Bassekou Kouyate and Ngoni Ba at The Great Hall
28 November 2011 No Comments
The Great Hall, Toronto
November 27, 2011
Presented by Batuki Music Society
By Anya Wassenberg
He begins to play from off stage and people stream in from all corners of the room to crowd the huge dance floor, entranced. In the hands of Bassekou Kouyate, the four-stringed ngoni can sing like a harp or wail like an electric guitar; slow and bluesy or lightning quick.
The band comes on stage, weaving together the sound of four of the traditional ngoni instruments along with calabash, percussion and powerful vocals from Amy Sacko into compelling and hypnotic music and the cavernous Great Hall fills up quickly with dancing bodies.
Born into the griot (or musical) tradition in a small village in Mali, Bassekou’s father and older brother were adept ngoni players. His career began in earnest after moving to Bamako at the age of 19 and meeting the young Toumani Diabaté. They made their first recordings together. Along with learning to play the ngoni like it was part of him, he brought the instrument which traditionally took a secondary role out front and created the band as it exists today to showcase its bright sound and flexible playing style.
He’s played with many other musicians, including American banjo virtuoso Béla Fleck. The ngoni is the banjo’s ancient African cousin, and Bassekou is one of the collaborators on the Throw Down Your Heart project, Béla’s search for the banjo’s roots in Africa. Bassekou Kouyate’s latest CD, the highly regarded I Speak Fula was released in 2008.
On stage, he’s an engaging and down to earth presence, focused on the music and connected with the crowd despite his apology for a lack of English vocabulary.
He played a generous 90-minute set without a break, and each member of the band had a chance at the spotlight including Amy, (also his wife,) who impressed with a display of vocal agility and expressiveness. The songs range from blues syncopations – and he makes sure we know it’s West African blues – to an insistent and rapid fire pace, and many tunes would be at home in any contemporary jazz set list. As Bassekou played a solo, the other three ngoni players picked out harmonic counterpoints, the beauty of the music always at the forefront. It’s never about technique for its own sake.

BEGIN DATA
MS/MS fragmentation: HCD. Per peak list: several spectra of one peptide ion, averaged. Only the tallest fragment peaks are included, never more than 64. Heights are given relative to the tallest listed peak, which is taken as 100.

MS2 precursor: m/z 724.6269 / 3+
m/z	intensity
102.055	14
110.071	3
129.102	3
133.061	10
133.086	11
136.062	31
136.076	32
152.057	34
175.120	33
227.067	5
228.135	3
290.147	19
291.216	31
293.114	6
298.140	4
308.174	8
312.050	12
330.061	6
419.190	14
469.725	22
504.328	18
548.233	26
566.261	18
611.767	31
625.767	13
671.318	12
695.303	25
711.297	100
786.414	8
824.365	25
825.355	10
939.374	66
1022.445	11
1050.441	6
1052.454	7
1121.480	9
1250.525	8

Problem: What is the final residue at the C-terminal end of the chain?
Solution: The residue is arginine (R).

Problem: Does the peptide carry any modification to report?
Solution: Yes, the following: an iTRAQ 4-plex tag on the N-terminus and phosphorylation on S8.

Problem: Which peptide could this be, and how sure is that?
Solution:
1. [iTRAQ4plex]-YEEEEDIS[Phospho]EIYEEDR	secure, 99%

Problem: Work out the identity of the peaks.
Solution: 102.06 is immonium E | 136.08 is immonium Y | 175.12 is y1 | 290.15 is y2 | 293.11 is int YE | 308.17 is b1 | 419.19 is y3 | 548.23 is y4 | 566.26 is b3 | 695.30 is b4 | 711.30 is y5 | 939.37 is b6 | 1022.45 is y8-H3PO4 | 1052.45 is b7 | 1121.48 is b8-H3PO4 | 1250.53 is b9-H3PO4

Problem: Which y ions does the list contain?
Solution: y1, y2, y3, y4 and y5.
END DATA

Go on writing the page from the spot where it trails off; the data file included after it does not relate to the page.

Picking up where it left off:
The opening act, Toronto-based Daniel Nebiat, hails from the east side of the continent in Eritrea, but what he shares with Kouyate is an innovative affection for traditional instrumentation. He’s been playing the traditional krar – a five or six stringed harp-like instrument that dates from ancient times – since he was a child. The songs, mainly from his 2008 release Hakimey, which features both original songs and traditional Eritrean music and is sung in Tigrinya, drew the crowd in to the dance floor within the first few bars.
He’s added innovations to the instrument like electronic pick-ups, and the sound comes in somewhere between that of the harp, guitar and mandolin. He plays it rhythmically, accompanied by keyboards, drum machine and a bassist. It was a surprisingly full sound that adds a danceable groove to the traditional melodic and rhythmic elements.
Bassekou Kouyate and Daniel Nebiat both use a love of tradition as a springboard for bringing those traditions into the modern musical world in a way that doesn’t need the boundaries of geography to explain it. From West Africa or the Horn, in Tigrinya, Fula or French, none of the distinctions seemed to matter to the dancing and satisfied crowd.